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Potential ‘marginal’ tariffs on tin mill steel from Canada, Germany ‘is not supported by market dynamics,’ industry stakeholders argue

By Elizabeth Crawford

- Last updated on GMT

Source: Getty/fcafotodigital
Source: Getty/fcafotodigital

Related tags Tin can Consumer Brands Association FMI Packaging

The US Commerce Department and the US International Trade Commission should reconsider a preliminary decision to impose anti-dumping and countervailing duties on tin mill products from Canada and Germany, which if finalized could drive up the cost – and consumer price – of canned food, argue industry stakeholders.

Ahead of a final decision expected Jan. 4, more than two dozen industry stakeholders argue in a letter​ sent late last month that the potential imposition of new tariff on tin mill from Canada and Germany “is not supported by market dynamics” and “would degrade the role of a fair remedy process in protecting US manufacturers, while leading to higher consumer costs and the loss of thousands of good American manufacturing jobs in the can and consumer product manufacturing industries.”

The signatories, which include the Consumer Brands Association, the American Frozen Food Institute and FMI – The Food Industry Association, argue the “low preliminary duty levels on Canada and Germany should be further examined … as we believe there is substantial product differentiation and reason or subject imports apart from cost” given drawn-and-ironed and certain steel for two-piece and EZ Open cans currently can only be sourced through imports.

The letter comes months after the Commerce Department investigated allegations made by flat-rolled steel producer Cleveland-Cliffs and the United Steelworkers that tin mill – the source material or canned food packaging – from several countries was being dumped onto the US market at substantially lower prices than in their homelands.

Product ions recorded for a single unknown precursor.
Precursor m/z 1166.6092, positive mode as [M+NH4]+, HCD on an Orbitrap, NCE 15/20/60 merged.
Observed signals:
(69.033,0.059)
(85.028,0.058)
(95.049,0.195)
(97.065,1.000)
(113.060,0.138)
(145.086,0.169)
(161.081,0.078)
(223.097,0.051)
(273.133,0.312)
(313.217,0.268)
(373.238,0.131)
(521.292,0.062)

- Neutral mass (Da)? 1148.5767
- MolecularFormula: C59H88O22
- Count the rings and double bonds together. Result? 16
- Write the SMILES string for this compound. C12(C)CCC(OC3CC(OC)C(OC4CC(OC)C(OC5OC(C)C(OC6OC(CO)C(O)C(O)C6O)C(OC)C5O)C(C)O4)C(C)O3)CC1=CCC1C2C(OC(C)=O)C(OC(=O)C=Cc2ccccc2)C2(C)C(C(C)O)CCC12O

The Commerce Department determined​ this summer that tin mill from China, Canada and Germany was unfairly priced and dumped in the US and should have preliminary duties of 122.5% placed on tin mill imports from China and rates of 7.02% on those from Germany and 5.29% on those from Canada.

While the letter does not mention the assessment for tin mill from China, but it argues “even marginal duty rates,” ostensibly like those assessed for Canada and Germany, “could lead to substantial impacts on domestic can and consumer product manufacturers, negatively impacting their ability to compete with foreign imports of finished cans and consumer products.”

They reason this is because “domestic tin mill steel producers currently have the capacity to supply only approximately 50% of total US demand,” and cannot provide sufficient commercial quantities of specific types and widths of steel required by US can manufacturers.

With this in mind, the letter’s authors contend “a negative injury determination is warranted due to the many non-cost reasons for subject imports, further substantiated by the already zero and/or low preliminary determination of dumping duties set in August” for tin mill products from the Republic of Korea, the Netherlands, Taiwan, Turkey and UK.

If the tariffs are instituted, CBA and other industry stakeholders, have argued based on economic impact studies​ that the cost of canned food and products could increase by 30% or up to 58 cents per can and upwards of 40,000 US manufacturing jobs could be lost as canned food companies look to reign in expenses.

A final decision all the countries except China is expected Jan. 4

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